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The Foundation of American Soul Music: Stax Museum

The Foundation of American Soul Music: Stax Museum

If anyone knows me, knows I love music. It’s my first love, it runs through my veins, and I’ll never break away from it. I’ve listened to several musicians that were signed to Stax Records., but I first learned about Stax Records after watching the documentary WattStax (if you haven't watched it, search for it on YouTube). Musicians like Isaac Hayes, Johnny Taylor, Otis Redding, The BarKays, and The Staple Singers were part of Stax Records. When I heard there was a Stax Museum in Memphis, Tennessee mid-2018, it quickly became my travel goal of 2019 to visit Soulsville, USA.

Stax Records was a staple in the African American community, so stepping on the grounds of the facility made me feel like I was in the perfect place. There’s free parking, admission is $13 for adults, $10 for children ages 9-12, free for children 8 and under, and $12 for senior, active military, and students with school ID. You first watch a short video about the history of Stax Records, the history of music in Memphis, and the difference between Motown and Stax. The video could have lasted for an hour and 30 minutes, and I would’ve been fine.

Once the video was over, you walk behind the presentation wall and see a replica of a very old church. The church is where it all began for most musicians. Church comes with a music history so strengthening and that's when you figure out that’s where the soul comes from. Gospel music is the basis, the foundation of any genre of music. That’s when you step into another section of the museum you walk into a room of rock n roll, jazz, and blues. Artists like Ike and Tina Turner, James Brown, Louis Jordan, Little Milton, and B.B. King.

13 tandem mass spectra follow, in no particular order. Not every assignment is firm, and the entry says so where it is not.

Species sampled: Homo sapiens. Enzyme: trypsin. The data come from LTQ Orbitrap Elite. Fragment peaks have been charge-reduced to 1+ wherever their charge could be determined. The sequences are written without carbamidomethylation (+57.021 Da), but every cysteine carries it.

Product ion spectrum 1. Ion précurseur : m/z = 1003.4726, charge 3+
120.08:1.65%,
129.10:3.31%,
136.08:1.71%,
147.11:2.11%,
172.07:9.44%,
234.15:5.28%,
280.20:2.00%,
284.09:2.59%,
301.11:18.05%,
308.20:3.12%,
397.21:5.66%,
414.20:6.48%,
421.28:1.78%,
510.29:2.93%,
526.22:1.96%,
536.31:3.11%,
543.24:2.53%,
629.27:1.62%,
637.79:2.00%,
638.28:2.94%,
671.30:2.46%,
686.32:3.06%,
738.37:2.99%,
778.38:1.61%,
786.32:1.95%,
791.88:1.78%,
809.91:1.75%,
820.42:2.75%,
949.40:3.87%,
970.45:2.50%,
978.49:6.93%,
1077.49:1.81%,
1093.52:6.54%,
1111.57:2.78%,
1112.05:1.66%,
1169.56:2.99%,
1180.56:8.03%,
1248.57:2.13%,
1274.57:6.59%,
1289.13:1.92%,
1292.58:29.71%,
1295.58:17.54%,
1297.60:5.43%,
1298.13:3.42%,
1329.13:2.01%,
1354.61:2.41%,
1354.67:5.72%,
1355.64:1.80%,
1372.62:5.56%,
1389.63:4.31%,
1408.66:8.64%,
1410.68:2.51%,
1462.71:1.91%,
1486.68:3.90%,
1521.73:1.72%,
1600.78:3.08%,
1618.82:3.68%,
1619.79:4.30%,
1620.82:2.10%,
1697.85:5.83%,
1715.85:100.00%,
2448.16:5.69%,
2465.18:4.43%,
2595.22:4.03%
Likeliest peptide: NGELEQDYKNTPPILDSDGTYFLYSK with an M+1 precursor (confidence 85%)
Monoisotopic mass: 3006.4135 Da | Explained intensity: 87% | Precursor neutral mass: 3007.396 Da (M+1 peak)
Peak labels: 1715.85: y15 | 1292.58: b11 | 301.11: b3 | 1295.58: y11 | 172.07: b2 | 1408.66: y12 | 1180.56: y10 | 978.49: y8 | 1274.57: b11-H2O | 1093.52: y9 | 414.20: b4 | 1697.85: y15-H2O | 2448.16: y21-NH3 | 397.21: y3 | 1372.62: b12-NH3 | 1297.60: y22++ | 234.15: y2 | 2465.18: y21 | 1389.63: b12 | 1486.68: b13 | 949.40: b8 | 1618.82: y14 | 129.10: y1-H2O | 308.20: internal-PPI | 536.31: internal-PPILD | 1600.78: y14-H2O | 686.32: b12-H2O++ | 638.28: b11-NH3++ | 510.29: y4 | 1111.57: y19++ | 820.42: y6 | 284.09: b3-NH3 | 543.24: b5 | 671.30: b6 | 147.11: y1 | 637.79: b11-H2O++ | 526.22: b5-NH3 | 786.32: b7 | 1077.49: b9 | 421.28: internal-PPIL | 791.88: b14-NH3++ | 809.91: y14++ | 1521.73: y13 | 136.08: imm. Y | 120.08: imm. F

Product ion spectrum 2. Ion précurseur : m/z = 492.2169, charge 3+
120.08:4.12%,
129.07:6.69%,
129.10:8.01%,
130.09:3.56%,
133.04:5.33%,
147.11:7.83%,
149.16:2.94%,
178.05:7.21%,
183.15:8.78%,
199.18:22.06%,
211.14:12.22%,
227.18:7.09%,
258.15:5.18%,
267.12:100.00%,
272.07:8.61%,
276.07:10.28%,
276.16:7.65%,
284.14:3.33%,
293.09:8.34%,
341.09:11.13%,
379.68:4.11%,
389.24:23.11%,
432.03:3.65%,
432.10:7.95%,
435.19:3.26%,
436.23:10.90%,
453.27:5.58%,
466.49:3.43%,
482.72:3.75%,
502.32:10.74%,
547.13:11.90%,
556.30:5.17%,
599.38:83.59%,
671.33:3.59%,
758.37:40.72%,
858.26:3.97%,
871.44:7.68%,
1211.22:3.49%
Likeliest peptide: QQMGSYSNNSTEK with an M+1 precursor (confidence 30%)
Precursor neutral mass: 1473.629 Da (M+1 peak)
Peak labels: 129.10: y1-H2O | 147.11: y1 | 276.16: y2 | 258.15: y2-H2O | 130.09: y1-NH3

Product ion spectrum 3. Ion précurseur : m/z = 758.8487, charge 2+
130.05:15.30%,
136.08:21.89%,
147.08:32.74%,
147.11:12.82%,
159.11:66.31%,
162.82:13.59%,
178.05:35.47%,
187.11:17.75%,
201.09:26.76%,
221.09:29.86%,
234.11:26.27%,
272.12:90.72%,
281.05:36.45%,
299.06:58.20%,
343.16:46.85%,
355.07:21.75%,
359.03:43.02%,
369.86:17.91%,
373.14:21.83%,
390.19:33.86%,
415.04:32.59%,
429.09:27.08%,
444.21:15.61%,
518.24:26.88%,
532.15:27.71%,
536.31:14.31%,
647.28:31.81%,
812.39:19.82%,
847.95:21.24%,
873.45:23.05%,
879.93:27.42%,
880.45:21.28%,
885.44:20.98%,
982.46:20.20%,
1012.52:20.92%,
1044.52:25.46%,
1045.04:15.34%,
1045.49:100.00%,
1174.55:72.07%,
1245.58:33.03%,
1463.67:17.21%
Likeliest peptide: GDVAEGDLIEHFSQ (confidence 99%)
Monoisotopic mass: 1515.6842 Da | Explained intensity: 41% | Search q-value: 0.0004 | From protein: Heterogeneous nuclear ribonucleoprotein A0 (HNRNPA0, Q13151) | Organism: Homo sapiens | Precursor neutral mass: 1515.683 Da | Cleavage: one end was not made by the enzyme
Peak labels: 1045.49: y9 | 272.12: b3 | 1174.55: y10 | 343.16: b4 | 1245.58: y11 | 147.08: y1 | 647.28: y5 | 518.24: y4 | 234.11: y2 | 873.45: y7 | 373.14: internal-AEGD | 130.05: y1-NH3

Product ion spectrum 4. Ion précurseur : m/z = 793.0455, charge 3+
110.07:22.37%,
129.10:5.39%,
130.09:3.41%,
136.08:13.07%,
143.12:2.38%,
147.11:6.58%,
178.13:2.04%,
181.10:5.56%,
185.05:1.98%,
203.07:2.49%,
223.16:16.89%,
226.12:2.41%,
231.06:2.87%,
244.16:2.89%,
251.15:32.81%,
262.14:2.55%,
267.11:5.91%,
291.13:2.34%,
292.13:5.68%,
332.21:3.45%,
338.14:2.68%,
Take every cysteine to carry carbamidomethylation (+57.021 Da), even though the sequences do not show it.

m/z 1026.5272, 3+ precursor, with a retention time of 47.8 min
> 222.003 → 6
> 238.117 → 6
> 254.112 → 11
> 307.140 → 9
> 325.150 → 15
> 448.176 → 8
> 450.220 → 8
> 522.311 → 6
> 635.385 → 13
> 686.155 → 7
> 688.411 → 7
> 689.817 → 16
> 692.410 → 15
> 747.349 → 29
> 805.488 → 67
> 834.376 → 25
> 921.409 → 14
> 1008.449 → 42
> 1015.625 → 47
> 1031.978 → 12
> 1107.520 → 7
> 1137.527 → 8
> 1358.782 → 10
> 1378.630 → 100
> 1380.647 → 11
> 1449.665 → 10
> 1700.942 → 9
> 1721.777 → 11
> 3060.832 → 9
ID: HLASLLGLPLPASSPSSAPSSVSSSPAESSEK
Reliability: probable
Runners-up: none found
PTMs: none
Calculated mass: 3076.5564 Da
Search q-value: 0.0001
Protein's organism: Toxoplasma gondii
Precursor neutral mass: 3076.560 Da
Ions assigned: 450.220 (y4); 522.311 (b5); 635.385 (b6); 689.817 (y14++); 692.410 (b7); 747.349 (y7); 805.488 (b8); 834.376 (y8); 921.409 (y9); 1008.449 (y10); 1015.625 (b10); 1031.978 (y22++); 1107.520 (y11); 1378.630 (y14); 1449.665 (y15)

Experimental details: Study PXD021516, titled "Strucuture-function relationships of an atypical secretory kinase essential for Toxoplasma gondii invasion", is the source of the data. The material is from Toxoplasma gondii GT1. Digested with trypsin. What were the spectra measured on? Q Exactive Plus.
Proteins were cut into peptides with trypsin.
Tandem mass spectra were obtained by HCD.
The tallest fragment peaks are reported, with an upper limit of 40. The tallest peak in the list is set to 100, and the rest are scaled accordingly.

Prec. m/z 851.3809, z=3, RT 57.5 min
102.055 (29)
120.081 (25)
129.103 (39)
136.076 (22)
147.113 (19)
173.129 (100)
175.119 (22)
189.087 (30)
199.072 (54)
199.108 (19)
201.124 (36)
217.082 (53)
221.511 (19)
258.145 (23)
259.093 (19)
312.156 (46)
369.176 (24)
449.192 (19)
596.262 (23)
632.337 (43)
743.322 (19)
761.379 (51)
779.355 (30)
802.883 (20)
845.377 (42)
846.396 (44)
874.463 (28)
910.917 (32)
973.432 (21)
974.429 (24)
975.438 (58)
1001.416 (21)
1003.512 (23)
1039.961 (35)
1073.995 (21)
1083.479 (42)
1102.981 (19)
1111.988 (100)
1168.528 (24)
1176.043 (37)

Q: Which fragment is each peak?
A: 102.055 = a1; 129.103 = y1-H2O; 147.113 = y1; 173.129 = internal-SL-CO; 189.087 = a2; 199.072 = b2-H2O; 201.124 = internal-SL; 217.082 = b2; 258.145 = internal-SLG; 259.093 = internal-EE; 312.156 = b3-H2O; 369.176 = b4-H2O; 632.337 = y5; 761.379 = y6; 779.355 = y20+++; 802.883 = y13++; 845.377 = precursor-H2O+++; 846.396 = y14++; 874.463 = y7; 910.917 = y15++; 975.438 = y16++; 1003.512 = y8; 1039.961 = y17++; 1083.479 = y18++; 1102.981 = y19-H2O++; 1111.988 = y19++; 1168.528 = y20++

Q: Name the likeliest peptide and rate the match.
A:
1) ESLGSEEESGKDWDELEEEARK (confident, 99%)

Next section of the museum, things get a bit funky but soulful. Starting with Carla Thomas and her Funky Chicken Father Rufus Thomas. So much memorabilia such as record contracts, record machines, records, and lovely clothing. Photos of the admin such as the secretary, treasurer, and lawyers. Then, there is a dance floor with a disco ball and a wall showing old school Soul Train performances where the kids and adults could show their best dance moves.

Things got funky and soulful, full of soul and blues music. Artists like Little Milton, Johnny Taylor, a bit of Otis Redding, and Bobby ‘Blue’ Bland. (Woo!) The music teachers such as Sam and Dave, Rufus Thomas, Wilson Pickett had all the right equipment to make hits. Not just the artists, but the recording equipment and studio. You get to walk and see where the artists laid down the soulful hits. The huge recording room probably had the best acoustics to handle voices like Aretha Franklin, Al Green, Isaac Hayes, and so many more.

Once I stepped out the studio and stepped into another realm that reminds you of how many hits Stax Records had created. Oh My God! Record cover, records, and A-tracks filled up a 10-foot tall and 20-foot wide wall left and right side, and another wall. Movie soundtracks, comedy records, and compilations that made my eyes and heart flutter. But, once you pass all the records, you run into an Isaac Hayes’ Grammy for Shaft and behind that is his 24-Karat gold Cadillac which is one of the main attractions.

After experiencing the Stax Museum, my heart was full. The artists of Stax went through so much and definitely left a lasting impression in the African American community. The museum was worth every penny, and I know my penny will be going back into the community. The Stax Museum proceeds go to their institution to young musicians in the community. If I ever go back to Memphis, Tennessee, I’m definitely revisiting the Stax Museum.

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